How to milk a goat

11.24.10 | 2 Comments

Visiting New Zealand, we knew we wanted to try wwoofing. It’s a great way to stay somewhere for free and to get a taste of real farm life. The joy of our first week-long wwoofing experience was to milk 8-10 goats morning and night, one at a time with a milking machine. The process took 1.5-2 hours to complete.

I’m not sure how it might be done in other farms, but here are the steps we took every time:

  1. Mix the feed (cooked barley, molasses, hay, seaweed, and minerals)
  2. Put together the churn (milk can)
  3. Fill a one liter bottle with hot water and another one liter bottle with boiling water
  4. Bring feed, churn, bottles of water, and a clean cloth to the milking parlor
  5. Distribute the feed into each goat stall (milking goats get a handful, pregnant goats get a full ration, roughly 3-4 handfuls)
  6. Bring goats from the paddock into each stall, making sure each is in the correct stall and the gates are tied (eight goats were always milked, two mamas, one with a single kid, the other with two, were only milked in the morning, one mama with three kids was never milked, and four pregnant goats were never milked—in all 21 goats and kids to feed and/or milk)
  7. Turn on milking machine
  8. Put boiling water in pot and flush milking machine on high speed
  9. Close valves and plug tubes into the churn—read to milk
  10. Put feed in bucket for goat to eat during milking
  11. Get goat and secure boards around her neck so she can’t escape
  12. With warm water and yesterday’s cloth, wash the teats
  13. With clean cloth, dry the teats
  14. Check milk from each teat by hand by milking 2-3 squirts into a clean pot, looking for lumps or blood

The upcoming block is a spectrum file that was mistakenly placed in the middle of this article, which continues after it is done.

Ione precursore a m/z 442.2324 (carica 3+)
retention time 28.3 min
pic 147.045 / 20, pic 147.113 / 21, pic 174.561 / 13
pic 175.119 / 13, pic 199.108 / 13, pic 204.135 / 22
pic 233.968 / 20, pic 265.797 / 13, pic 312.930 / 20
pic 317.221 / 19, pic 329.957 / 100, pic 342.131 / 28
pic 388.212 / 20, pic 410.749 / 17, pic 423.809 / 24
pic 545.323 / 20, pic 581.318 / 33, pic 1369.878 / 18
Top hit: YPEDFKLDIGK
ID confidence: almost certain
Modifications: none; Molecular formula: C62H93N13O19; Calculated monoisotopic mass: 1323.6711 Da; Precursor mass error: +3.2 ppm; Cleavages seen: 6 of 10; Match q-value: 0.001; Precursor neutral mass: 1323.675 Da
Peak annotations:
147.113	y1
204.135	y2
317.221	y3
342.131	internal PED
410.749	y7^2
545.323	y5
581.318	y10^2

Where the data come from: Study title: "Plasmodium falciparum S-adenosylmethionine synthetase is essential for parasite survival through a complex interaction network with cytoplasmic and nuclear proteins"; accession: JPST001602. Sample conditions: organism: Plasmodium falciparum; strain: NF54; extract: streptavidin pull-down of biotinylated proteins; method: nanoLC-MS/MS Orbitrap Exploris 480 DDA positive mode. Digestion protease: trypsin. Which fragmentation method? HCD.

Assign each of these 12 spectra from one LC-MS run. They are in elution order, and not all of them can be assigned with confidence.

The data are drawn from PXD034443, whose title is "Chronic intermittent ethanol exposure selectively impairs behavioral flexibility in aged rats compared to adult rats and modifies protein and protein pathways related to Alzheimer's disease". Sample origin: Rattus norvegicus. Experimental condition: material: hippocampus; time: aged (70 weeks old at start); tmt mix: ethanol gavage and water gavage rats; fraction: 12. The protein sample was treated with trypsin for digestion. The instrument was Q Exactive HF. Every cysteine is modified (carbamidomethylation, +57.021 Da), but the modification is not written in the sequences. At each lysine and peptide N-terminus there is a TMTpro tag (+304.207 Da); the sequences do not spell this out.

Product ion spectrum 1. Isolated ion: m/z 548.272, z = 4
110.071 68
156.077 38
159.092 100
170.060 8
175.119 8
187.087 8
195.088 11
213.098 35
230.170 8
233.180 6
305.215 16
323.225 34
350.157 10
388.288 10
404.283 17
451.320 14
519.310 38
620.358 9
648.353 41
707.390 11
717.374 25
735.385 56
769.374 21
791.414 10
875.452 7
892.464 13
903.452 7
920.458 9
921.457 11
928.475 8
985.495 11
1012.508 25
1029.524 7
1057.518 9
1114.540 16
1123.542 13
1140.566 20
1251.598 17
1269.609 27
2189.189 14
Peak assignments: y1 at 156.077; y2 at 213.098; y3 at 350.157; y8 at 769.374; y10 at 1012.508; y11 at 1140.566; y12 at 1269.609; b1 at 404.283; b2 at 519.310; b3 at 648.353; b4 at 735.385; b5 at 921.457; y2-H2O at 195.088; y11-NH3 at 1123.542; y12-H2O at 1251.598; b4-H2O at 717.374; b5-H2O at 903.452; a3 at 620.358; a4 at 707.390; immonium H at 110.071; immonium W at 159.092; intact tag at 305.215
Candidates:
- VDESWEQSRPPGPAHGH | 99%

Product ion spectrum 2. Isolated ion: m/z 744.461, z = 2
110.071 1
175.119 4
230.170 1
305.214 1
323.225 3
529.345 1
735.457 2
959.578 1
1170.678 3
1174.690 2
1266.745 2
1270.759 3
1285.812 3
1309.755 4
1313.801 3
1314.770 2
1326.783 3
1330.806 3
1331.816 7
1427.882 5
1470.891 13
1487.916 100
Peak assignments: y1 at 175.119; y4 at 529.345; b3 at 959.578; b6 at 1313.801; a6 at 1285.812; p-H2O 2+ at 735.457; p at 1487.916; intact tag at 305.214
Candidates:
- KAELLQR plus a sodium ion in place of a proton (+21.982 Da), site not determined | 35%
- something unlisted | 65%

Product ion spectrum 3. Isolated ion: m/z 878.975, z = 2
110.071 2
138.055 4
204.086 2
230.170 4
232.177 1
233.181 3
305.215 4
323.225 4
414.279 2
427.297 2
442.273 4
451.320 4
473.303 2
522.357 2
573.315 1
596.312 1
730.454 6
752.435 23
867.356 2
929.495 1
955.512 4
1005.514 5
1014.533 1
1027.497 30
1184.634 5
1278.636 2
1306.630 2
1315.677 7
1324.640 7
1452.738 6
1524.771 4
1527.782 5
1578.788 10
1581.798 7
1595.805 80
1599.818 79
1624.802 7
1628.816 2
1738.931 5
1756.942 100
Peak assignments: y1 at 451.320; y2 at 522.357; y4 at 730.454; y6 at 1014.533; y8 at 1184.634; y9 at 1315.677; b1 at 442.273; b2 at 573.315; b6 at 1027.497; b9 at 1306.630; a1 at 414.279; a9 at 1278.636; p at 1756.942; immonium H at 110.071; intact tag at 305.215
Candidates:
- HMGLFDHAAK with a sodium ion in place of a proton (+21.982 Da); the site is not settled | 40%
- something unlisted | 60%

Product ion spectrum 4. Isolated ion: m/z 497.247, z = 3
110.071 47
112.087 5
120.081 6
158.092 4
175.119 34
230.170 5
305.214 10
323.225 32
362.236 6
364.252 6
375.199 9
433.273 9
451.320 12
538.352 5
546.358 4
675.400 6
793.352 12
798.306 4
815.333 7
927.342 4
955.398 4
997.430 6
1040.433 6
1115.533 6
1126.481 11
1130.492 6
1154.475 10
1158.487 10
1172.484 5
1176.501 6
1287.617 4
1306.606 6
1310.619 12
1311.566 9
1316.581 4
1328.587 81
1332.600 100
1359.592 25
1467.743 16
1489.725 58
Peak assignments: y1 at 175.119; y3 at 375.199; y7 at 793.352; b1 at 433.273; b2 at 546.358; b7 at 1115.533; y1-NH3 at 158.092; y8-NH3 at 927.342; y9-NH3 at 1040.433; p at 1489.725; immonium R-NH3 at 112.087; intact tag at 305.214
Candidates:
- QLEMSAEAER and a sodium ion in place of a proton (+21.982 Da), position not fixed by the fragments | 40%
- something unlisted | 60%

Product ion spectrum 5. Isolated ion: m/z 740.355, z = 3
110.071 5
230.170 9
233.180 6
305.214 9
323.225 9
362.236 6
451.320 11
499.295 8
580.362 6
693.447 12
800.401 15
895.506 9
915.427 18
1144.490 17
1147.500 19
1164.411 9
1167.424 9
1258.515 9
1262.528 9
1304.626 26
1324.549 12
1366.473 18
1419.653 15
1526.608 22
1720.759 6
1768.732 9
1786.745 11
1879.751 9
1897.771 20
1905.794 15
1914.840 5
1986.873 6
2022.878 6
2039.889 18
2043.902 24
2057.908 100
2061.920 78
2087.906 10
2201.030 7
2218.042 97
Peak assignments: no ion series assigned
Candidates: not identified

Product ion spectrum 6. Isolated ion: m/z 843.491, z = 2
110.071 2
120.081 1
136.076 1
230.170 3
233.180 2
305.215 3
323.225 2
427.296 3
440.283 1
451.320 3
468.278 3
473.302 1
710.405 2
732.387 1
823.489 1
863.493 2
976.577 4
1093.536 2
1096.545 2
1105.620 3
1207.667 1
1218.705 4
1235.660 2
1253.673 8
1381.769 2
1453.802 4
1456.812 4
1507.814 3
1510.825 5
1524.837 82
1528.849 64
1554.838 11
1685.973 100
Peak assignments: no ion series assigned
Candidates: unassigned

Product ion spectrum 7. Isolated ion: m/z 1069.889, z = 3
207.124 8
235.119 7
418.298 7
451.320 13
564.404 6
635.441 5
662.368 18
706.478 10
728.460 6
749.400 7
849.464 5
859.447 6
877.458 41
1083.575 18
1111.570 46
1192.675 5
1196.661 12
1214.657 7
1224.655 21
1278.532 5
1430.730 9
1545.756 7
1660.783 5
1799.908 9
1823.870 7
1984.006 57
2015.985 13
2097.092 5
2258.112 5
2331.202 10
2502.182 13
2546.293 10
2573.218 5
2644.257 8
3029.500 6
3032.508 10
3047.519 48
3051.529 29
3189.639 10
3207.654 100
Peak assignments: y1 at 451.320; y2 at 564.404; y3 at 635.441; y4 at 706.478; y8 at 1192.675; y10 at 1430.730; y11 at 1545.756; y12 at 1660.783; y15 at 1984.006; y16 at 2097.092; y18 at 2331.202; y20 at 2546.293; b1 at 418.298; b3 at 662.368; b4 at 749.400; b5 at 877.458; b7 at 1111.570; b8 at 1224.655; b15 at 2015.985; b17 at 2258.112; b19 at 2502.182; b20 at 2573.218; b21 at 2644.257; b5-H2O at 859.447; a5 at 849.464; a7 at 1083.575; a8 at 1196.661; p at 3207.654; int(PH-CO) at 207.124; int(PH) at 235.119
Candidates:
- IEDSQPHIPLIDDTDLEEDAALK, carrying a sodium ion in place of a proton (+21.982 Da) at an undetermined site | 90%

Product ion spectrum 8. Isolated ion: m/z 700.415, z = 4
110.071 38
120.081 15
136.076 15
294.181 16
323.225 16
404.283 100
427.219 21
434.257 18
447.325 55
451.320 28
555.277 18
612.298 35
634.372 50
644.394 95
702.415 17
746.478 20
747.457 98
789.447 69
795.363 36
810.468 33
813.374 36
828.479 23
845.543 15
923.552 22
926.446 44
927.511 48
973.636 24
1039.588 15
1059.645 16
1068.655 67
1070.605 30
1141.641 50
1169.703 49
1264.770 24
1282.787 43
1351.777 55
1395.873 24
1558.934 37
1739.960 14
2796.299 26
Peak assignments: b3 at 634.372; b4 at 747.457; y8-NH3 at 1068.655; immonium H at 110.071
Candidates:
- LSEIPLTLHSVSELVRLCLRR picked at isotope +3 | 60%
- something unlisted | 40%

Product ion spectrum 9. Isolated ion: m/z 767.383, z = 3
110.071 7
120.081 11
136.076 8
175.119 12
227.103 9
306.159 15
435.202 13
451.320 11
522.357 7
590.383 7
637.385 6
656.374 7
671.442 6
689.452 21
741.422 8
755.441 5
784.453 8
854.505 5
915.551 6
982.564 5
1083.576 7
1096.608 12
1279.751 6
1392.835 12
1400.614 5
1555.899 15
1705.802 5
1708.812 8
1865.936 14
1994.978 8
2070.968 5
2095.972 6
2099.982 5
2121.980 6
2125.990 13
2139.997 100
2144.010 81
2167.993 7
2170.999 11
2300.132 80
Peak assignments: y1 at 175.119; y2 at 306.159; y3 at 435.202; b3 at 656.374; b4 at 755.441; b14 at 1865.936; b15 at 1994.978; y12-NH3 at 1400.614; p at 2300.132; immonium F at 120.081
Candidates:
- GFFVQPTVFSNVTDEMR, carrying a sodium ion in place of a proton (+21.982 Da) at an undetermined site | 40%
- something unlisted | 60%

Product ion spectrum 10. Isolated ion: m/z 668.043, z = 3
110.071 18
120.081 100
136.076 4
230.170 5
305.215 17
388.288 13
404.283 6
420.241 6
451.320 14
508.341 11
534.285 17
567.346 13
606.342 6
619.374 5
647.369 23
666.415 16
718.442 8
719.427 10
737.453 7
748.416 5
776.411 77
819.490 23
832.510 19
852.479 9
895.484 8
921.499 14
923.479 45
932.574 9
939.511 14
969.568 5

15. Grab the two milking cups and bring them in between the goat’s legs
  16. Open the valve and plug the milking cups onto the teats
  17. Check for correct pumping by watching the milk go through tubes
  18. Once the goat is done (no more milk is visible in the tubes, the milking cups are riding up the udder, or the udder looks visible deflated) close the valve and remove the milking cups
  19. If the goat is done eating, return her to the paddock, otherwise bring her back to a stall to finish eating
  20. Repeat steps 10 through 19 for each goat
  21. For the goats that don’t get milked, bring them back to the paddock when they are done eating
  22. Collect all feed buckets when all goats are done milking
  23. Clean the milking machine:
    1. Unhook tubes from milk churn and connect together
    2. Pump 1/2 a bucket of cold water through the machine on high speed
    3. Pump 1 liter of boiling water with cleaning solution through machine on slow speed
    4. Prop bucket containing the various pots under the machine’s evacuation trap
    5. Hang milking cups and unplug the machine—the water empties through the evacuation trap, into the bucket
    6. Rinse off and put away the pots and drying cloth
    7. Brush off milking parlor
  24. Bring back remaining feed, the churn, the wash pot, and the dirty cloth to the house
  25. Empty milk into jugs—for drinking, cheesemaking, etc
  26. Clean churn (rinse with cold water, scrub with soapy water, rinse with hot water)

Here are steps 12 to 17 for your enjoyment (note the loudness of the machine).

This is Rose. She was my zen goat. She always seemed to be smiling, she was patient, observant and always willing without a fuss. She had a great pair of teats too.

It took me a few times before I could get a good squirt out. But voilá!

Milking in progress.

Oh and the best part… towards the end of milking a goat, I was suggested to grab the udder…

… and give it a massage (firm squeeze from the back, as if the kid were pressing its head against the udder) to promote milk production and to squeeze a little more out.

I hope it was as good for the goat as it was for me.

*Update*: to my udder surprise, udders are spelled with d’s not t’s. Sorry mama goats!